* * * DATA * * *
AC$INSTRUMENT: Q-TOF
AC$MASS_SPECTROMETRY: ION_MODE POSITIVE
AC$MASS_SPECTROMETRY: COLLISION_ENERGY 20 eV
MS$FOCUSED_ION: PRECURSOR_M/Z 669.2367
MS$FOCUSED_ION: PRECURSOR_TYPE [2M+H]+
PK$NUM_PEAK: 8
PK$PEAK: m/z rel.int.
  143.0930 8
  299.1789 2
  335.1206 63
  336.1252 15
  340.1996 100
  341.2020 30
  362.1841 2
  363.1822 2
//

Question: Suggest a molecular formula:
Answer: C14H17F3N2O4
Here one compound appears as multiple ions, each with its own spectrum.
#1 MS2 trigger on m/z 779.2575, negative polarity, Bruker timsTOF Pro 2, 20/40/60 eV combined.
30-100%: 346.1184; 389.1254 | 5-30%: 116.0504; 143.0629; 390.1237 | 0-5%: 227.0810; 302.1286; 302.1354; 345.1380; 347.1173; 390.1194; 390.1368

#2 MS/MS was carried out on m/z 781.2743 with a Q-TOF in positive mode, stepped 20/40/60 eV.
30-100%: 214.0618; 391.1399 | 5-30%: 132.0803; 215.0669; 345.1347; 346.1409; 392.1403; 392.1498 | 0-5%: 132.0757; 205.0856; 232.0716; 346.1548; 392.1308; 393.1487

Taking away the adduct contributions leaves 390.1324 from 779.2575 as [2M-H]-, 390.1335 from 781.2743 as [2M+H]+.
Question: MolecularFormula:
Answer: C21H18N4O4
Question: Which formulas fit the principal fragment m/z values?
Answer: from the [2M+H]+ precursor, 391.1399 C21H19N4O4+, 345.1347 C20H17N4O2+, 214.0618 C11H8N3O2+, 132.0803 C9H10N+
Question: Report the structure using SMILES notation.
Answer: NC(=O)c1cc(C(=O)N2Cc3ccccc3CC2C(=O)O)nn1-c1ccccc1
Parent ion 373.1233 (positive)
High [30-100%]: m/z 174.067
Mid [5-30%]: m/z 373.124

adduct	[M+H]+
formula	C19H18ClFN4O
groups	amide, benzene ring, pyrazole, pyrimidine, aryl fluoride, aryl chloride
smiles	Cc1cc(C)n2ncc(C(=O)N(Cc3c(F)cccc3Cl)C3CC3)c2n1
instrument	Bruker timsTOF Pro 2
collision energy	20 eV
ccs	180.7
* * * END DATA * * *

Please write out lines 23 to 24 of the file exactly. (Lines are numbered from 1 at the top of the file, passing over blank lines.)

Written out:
30-100%: 214.0618; 391.1399 | 5-30%: 132.0803; 215.0669; 345.1347; 346.1409; 392.1403; 392.1498 | 0-5%: 132.0757; 205.0856; 232.0716; 346.1548; 392.1308; 393.1487

Taking away the adduct contributions leaves 390.1324 from 779.2575 as [2M-H]-, 390.1335 from 781.2743 as [2M+H]+.